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Scientists make printable colours breakthrough

November 9, 2017

(Copyright: American Chemical Society)

Researchers have found a way to use nanostructures to broaden the printable colour spectrum, while still ensuring high resolution.

A new study published in Nano Letters charts a scientific breakthrough, with researchers finding a way to “expand the printable colour spectrum with a novel nanostructure system”, according to PHYS.ORG.

The current range of printer colours “was developed in 1996 by Microsoft and Hewlett-Packard” and uses the standard Red Green Blue colour space, but these colours “only encompass a subset of colours that the human eye can see”, and scientists have been wanting to come up with “a better system” to surpass this. The goal was to broaden the spectrum while at the same time maintaining the colours’ high resolution.

Previously they trialled metallic nanostructures, which either resulted in poor colour quality or low resolution and would have been too expensive as a viable option. Scientists then moved on to silicon because of its “unique properties”, but until now, “silicon colour systems have shown poor colour saturation and range.”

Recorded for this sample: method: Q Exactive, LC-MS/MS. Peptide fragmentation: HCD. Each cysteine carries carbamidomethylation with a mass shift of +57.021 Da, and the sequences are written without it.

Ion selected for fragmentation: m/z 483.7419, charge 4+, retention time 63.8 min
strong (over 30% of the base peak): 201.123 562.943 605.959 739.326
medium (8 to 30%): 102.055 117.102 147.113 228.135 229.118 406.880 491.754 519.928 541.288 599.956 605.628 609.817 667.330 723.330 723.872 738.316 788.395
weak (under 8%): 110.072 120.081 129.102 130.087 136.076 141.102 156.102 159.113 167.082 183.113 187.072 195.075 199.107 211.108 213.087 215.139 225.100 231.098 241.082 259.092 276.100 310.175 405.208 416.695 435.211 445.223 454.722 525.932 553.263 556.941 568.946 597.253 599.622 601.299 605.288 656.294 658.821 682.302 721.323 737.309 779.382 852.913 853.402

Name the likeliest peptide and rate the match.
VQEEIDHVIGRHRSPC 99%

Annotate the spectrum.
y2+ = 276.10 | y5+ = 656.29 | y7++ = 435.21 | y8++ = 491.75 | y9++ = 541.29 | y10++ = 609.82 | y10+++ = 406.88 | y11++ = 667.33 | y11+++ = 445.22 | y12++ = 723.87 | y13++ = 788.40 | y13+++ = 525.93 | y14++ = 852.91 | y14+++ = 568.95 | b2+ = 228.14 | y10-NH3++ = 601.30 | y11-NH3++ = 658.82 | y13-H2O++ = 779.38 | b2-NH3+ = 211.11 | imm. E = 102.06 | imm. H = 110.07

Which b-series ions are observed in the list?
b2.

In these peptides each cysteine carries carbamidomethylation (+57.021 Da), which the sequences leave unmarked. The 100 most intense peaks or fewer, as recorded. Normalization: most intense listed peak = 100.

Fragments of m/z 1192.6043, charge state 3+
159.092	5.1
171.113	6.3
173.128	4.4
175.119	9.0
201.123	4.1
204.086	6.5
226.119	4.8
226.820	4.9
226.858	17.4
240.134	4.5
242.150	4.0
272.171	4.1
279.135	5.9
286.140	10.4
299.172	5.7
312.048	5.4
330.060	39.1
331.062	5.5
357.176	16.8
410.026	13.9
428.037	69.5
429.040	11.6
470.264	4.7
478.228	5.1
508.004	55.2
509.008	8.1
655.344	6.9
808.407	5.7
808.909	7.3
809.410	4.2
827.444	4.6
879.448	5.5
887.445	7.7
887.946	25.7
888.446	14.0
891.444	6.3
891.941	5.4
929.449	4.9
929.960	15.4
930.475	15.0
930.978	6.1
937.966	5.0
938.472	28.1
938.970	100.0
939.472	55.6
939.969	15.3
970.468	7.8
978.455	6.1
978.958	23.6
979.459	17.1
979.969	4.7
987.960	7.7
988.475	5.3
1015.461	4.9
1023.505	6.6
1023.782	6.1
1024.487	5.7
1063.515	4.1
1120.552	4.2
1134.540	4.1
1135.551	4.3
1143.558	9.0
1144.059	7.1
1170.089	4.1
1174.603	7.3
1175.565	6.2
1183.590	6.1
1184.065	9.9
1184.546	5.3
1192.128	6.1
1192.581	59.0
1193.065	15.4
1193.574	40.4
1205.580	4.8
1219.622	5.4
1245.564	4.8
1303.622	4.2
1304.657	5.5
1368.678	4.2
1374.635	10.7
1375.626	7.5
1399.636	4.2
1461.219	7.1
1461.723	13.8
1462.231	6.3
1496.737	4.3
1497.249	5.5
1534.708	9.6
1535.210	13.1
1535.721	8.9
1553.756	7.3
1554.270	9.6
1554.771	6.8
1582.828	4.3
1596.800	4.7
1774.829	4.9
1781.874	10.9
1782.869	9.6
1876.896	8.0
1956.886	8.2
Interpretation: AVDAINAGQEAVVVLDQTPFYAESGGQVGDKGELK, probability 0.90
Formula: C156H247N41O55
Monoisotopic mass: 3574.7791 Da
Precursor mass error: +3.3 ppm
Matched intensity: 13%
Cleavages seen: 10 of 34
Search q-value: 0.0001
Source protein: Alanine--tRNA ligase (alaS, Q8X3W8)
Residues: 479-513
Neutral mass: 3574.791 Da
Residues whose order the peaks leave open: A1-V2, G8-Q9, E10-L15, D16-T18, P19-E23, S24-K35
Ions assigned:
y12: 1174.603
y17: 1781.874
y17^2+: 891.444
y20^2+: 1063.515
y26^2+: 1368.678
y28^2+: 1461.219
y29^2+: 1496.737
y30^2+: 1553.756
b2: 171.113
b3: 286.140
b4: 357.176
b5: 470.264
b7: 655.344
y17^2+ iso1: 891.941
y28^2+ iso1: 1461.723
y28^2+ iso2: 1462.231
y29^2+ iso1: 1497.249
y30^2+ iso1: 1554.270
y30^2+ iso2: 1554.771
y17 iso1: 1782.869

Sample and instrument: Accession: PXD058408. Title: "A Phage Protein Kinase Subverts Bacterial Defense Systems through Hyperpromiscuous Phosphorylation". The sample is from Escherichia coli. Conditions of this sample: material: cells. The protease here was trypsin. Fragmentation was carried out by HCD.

However, Joel Yang and his fellow researchers continued experimenting in order to “design a novel silicon nanostructure that could potentially overcome these limitations and complete with the sRGB system.”

Silicon nanodisks of varying sizes were tested so that the team could compute the “optimal disk sizes and distances between them”; they then “used the nanodisks to print an art piece on silicon coated with an anti-reflective layer consisting of silicon nitride.” This anti-reflective coated substrate “was important to more closely mimic the colour range visible to the human eye”.

The scientists duly discovered that “the silicon nanostructures expanded the range of printable colours by 121 percent” and simultaneously maintained “both high colour saturation and resolution.”

While this novel nanostructure system “still has some limitations”, the team of researchers noted that they have achieved “the largest colour gamut for printing while maintaining a print resolution better than 40, 000dpi.”

 

 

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